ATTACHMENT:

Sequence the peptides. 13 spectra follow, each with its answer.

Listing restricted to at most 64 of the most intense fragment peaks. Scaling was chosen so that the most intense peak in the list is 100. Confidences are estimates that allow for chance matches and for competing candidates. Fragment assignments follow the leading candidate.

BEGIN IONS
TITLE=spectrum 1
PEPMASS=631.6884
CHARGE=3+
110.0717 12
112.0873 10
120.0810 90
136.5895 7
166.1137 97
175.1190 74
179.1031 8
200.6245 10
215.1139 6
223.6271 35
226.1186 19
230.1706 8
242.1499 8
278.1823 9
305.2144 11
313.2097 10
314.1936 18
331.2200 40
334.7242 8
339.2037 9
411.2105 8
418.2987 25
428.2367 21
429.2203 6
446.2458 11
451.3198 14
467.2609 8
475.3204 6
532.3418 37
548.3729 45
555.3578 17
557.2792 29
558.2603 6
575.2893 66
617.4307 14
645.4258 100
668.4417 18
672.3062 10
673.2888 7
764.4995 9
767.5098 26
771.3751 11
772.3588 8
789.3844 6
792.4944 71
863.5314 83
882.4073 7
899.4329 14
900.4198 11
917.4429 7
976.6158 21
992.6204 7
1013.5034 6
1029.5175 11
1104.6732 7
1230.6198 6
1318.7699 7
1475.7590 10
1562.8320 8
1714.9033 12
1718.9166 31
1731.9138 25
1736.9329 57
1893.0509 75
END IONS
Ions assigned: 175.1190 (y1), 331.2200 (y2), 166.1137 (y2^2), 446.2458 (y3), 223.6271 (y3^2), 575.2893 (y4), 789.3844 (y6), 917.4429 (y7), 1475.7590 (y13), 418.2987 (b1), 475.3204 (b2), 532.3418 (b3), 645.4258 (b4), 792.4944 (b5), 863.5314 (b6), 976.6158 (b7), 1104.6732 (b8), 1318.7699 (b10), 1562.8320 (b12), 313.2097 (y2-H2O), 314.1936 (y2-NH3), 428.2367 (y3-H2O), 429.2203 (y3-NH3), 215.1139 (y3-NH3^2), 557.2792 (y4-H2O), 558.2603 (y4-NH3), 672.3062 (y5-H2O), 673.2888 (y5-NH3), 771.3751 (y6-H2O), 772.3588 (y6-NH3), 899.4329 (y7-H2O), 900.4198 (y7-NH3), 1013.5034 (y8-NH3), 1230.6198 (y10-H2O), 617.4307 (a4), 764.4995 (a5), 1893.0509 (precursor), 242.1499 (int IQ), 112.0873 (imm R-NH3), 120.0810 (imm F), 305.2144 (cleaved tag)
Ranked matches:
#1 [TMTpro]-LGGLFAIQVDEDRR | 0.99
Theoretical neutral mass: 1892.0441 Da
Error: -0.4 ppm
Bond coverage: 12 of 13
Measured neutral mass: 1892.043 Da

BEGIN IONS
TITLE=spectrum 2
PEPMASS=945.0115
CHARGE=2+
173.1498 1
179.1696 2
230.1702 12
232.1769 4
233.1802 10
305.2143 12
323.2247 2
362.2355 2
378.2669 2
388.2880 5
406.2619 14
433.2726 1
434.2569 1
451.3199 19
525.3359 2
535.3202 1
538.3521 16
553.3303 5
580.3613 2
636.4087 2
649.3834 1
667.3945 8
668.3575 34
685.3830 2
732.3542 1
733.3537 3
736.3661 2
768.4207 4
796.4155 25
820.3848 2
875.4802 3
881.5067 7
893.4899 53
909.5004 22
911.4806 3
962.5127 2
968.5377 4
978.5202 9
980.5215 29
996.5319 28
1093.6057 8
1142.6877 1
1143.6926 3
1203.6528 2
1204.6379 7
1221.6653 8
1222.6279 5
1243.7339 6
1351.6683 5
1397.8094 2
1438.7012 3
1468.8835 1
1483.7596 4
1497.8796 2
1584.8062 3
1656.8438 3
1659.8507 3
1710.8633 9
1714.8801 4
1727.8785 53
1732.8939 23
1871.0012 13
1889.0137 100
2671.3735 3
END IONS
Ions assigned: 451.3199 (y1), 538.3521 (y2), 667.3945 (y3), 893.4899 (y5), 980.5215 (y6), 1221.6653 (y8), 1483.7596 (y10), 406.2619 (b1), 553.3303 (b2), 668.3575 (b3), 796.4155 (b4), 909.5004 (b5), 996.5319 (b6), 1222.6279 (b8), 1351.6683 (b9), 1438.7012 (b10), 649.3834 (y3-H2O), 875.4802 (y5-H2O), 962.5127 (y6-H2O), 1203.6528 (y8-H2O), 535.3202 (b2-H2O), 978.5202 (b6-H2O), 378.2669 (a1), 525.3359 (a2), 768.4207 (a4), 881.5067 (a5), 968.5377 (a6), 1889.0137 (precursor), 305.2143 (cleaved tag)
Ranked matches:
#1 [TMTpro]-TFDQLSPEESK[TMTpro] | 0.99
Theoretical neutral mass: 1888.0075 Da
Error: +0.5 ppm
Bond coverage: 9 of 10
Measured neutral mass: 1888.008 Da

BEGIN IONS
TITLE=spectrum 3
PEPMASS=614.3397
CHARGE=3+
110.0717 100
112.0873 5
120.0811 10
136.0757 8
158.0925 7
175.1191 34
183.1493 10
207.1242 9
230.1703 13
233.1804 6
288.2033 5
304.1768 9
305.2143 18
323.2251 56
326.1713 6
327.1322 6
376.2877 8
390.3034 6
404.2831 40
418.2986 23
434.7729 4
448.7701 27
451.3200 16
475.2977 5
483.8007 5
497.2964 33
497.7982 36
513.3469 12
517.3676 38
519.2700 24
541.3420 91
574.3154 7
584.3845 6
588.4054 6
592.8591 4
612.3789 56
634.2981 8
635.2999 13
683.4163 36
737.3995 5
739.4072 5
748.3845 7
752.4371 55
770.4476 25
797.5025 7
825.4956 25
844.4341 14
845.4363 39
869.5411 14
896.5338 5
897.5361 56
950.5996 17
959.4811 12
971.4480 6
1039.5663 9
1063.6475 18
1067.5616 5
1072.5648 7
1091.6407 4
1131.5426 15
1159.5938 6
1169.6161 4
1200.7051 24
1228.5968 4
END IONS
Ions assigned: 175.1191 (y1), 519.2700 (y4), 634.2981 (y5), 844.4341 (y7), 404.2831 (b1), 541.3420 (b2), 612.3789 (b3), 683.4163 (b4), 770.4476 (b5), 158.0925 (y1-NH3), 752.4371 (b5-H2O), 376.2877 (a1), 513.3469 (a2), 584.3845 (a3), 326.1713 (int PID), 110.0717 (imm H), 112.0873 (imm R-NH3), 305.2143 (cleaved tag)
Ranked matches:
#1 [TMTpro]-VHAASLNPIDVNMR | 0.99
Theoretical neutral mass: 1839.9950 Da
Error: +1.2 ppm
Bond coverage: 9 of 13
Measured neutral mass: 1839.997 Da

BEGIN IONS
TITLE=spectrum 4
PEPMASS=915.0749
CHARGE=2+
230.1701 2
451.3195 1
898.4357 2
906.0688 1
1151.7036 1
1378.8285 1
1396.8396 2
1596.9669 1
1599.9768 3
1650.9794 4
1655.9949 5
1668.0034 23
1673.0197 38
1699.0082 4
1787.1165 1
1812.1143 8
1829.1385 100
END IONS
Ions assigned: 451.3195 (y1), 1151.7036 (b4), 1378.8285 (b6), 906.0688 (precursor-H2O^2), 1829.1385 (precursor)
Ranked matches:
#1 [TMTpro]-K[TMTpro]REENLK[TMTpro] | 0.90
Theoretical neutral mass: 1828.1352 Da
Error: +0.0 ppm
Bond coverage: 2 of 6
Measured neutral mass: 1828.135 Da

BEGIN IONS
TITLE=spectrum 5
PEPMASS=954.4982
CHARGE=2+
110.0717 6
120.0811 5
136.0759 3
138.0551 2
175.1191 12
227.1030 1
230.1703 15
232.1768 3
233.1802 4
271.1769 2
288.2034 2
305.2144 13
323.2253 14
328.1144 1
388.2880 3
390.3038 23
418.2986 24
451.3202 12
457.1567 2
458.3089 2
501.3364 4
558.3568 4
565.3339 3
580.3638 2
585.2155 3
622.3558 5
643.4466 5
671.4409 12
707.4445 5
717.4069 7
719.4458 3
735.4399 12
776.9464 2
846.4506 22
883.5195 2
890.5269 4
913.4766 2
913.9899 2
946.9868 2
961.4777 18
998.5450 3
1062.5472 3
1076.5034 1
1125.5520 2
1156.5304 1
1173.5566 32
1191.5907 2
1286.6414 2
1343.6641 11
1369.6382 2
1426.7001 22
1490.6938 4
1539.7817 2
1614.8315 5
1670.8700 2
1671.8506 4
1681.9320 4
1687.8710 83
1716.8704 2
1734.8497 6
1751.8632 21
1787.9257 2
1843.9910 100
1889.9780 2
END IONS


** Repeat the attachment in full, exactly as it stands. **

Sequence the peptides. 13 spectra follow, each with its answer.

Listing restricted to at most 64 of the most intense fragment peaks. Scaling was chosen so that the most intense peak in the list is 100. Confidences are estimates that allow for chance matches and for competing candidates. Fragment assignments follow the leading candidate.

BEGIN IONS
TITLE=spectrum 1
PEPMASS=631.6884
CHARGE=3+
110.0717 12
112.0873 10
120.0810 90
136.5895 7
166.1137 97
175.1190 74
179.1031 8
200.6245 10
215.1139 6
223.6271 35
226.1186 19
230.1706 8
242.1499 8
278.1823 9
305.2144 11
313.2097 10
314.1936 18
331.2200 40
334.7242 8
339.2037 9
411.2105 8
418.2987 25
428.2367 21
429.2203 6
446.2458 11
451.3198 14
467.2609 8
475.3204 6
532.3418 37
548.3729 45
555.3578 17
557.2792 29
558.2603 6
575.2893 66
617.4307 14
645.4258 100
668.4417 18
672.3062 10
673.2888 7
764.4995 9
767.5098 26
771.3751 11
772.3588 8
789.3844 6
792.4944 71
863.5314 83
882.4073 7
899.4329 14
900.4198 11
917.4429 7
976.6158 21
992.6204 7
1013.5034 6
1029.5175 11
1104.6732 7
1230.6198 6
1318.7699 7
1475.7590 10
1562.8320 8
1714.9033 12
1718.9166 31
1731.9138 25
1736.9329 57
1893.0509 75
END IONS
Ions assigned: 175.1190 (y1), 331.2200 (y2), 166.1137 (y2^2), 446.2458 (y3), 223.6271 (y3^2), 575.2893 (y4), 789.3844 (y6), 917.4429 (y7), 1475.7590 (y13), 418.2987 (b1), 475.3204 (b2), 532.3418 (b3), 645.4258 (b4), 792.4944 (b5), 863.5314 (b6), 976.6158 (b7), 1104.6732 (b8), 1318.7699 (b10), 1562.8320 (b12), 313.2097 (y2-H2O), 314.1936 (y2-NH3), 428.2367 (y3-H2O), 429.2203 (y3-NH3), 215.1139 (y3-NH3^2), 557.2792 (y4-H2O), 558.2603 (y4-NH3), 672.3062 (y5-H2O), 673.2888 (y5-NH3), 771.3751 (y6-H2O), 772.3588 (y6-NH3), 899.4329 (y7-H2O), 900.4198 (y7-NH3), 1013.5034 (y8-NH3), 1230.6198 (y10-H2O), 617.4307 (a4), 764.4995 (a5), 1893.0509 (precursor), 242.1499 (int IQ), 112.0873 (imm R-NH3), 120.0810 (imm F), 305.2144 (cleaved tag)
Ranked matches:
#1 [TMTpro]-LGGLFAIQVDEDRR | 0.99
Theoretical neutral mass: 1892.0441 Da
Error: -0.4 ppm
Bond coverage: 12 of 13
Measured neutral mass: 1892.043 Da

BEGIN IONS
TITLE=spectrum 2
PEPMASS=945.0115
CHARGE=2+
173.1498 1
179.1696 2
230.1702 12
232.1769 4
233.1802 10
305.2143 12
323.2247 2
362.2355 2
378.2669 2
388.2880 5
406.2619 14
433.2726 1
434.2569 1
451.3199 19
525.3359 2
535.3202 1
538.3521 16
553.3303 5
580.3613 2
636.4087 2
649.3834 1
667.3945 8
668.3575 34
685.3830 2
732.3542 1
733.3537 3
736.3661 2
768.4207 4
796.4155 25
820.3848 2
875.4802 3
881.5067 7
893.4899 53
909.5004 22
911.4806 3
962.5127 2
968.5377 4
978.5202 9
980.5215 29
996.5319 28
1093.6057 8
1142.6877 1
1143.6926 3
1203.6528 2
1204.6379 7
1221.6653 8
1222.6279 5
1243.7339 6
1351.6683 5
1397.8094 2
1438.7012 3
1468.8835 1
1483.7596 4
1497.8796 2
1584.8062 3
1656.8438 3
1659.8507 3
1710.8633 9
1714.8801 4
1727.8785 53
1732.8939 23
1871.0012 13
1889.0137 100
2671.3735 3
END IONS
Ions assigned: 451.3199 (y1), 538.3521 (y2), 667.3945 (y3), 893.4899 (y5), 980.5215 (y6), 1221.6653 (y8), 1483.7596 (y10), 406.2619 (b1), 553.3303 (b2), 668.3575 (b3), 796.4155 (b4), 909.5004 (b5), 996.5319 (b6), 1222.6279 (b8), 1351.6683 (b9), 1438.7012 (b10), 649.3834 (y3-H2O), 875.4802 (y5-H2O), 962.5127 (y6-H2O), 1203.6528 (y8-H2O), 535.3202 (b2-H2O), 978.5202 (b6-H2O), 378.2669 (a1), 525.3359 (a2), 768.4207 (a4), 881.5067 (a5), 968.5377 (a6), 1889.0137 (precursor), 305.2143 (cleaved tag)
Ranked matches:
#1 [TMTpro]-TFDQLSPEESK[TMTpro] | 0.99
Theoretical neutral mass: 1888.0075 Da
Error: +0.5 ppm
Bond coverage: 9 of 10
Measured neutral mass: 1888.008 Da

BEGIN IONS
TITLE=spectrum 3
PEPMASS=614.3397
CHARGE=3+
110.0717 100
112.0873 5
120.0811 10
136.0757 8
158.0925 7
175.1191 34
183.1493 10
207.1242 9
230.1703 13
233.1804 6
288.2033 5
304.1768 9
305.2143 18
323.2251 56
326.1713 6
327.1322 6
376.2877 8
390.3034 6
404.2831 40
418.2986 23
434.7729 4
448.7701 27
451.3200 16
475.2977 5
483.8007 5
497.2964 33
497.7982 36
513.3469 12
517.3676 38
519.2700 24
541.3420 91
574.3154 7
584.3845 6
588.4054 6
592.8591 4
612.3789 56
634.2981 8
635.2999 13
683.4163 36
737.3995 5
739.4072 5
748.3845 7
752.4371 55
770.4476 25
797.5025 7
825.4956 25
844.4341 14
845.4363 39
869.5411 14
896.5338 5
897.5361 56
950.5996 17
959.4811 12
971.4480 6
1039.5663 9
1063.6475 18
1067.5616 5
1072.5648 7
1091.6407 4
1131.5426 15
1159.5938 6
1169.6161 4
1200.7051 24
1228.5968 4
END IONS
Ions assigned: 175.1191 (y1), 519.2700 (y4), 634.2981 (y5), 844.4341 (y7), 404.2831 (b1), 541.3420 (b2), 612.3789 (b3), 683.4163 (b4), 770.4476 (b5), 158.0925 (y1-NH3), 752.4371 (b5-H2O), 376.2877 (a1), 513.3469 (a2), 584.3845 (a3), 326.1713 (int PID), 110.0717 (imm H), 112.0873 (imm R-NH3), 305.2143 (cleaved tag)
Ranked matches:
#1 [TMTpro]-VHAASLNPIDVNMR | 0.99
Theoretical neutral mass: 1839.9950 Da
Error: +1.2 ppm
Bond coverage: 9 of 13
Measured neutral mass: 1839.997 Da

BEGIN IONS
TITLE=spectrum 4
PEPMASS=915.0749
CHARGE=2+
230.1701 2
451.3195 1
898.4357 2
906.0688 1
1151.7036 1
1378.8285 1
1396.8396 2
1596.9669 1
1599.9768 3
1650.9794 4
1655.9949 5
1668.0034 23
1673.0197 38
1699.0082 4
1787.1165 1
1812.1143 8
1829.1385 100
END IONS
Ions assigned: 451.3195 (y1), 1151.7036 (b4), 1378.8285 (b6), 906.0688 (precursor-H2O^2), 1829.1385 (precursor)
Ranked matches:
#1 [TMTpro]-K[TMTpro]REENLK[TMTpro] | 0.90
Theoretical neutral mass: 1828.1352 Da
Error: +0.0 ppm
Bond coverage: 2 of 6
Measured neutral mass: 1828.135 Da

BEGIN IONS
TITLE=spectrum 5
PEPMASS=954.4982
CHARGE=2+
110.0717 6
120.0811 5
136.0759 3
138.0551 2
175.1191 12
227.1030 1
230.1703 15
232.1768 3
233.1802 4
271.1769 2
288.2034 2
305.2144 13
323.2253 14
328.1144 1
388.2880 3
390.3038 23
418.2986 24
451.3202 12
457.1567 2
458.3089 2
501.3364 4
558.3568 4
565.3339 3
580.3638 2
585.2155 3
622.3558 5
643.4466 5
671.4409 12
707.4445 5
717.4069 7
719.4458 3
735.4399 12
776.9464 2
846.4506 22
883.5195 2
890.5269 4
913.4766 2
913.9899 2
946.9868 2
961.4777 18
998.5450 3
1062.5472 3
1076.5034 1
1125.5520 2
1156.5304 1
1173.5566 32
1191.5907 2
1286.6414 2
1343.6641 11
1369.6382 2
1426.7001 22
1490.6938 4
1539.7817 2
1614.8315 5
1670.8700 2
1671.8506 4
1681.9320 4
1687.8710 83
1716.8704 2
1734.8497 6
1751.8632 21
1787.9257 2
1843.9910 100
1889.9780 2
END IONS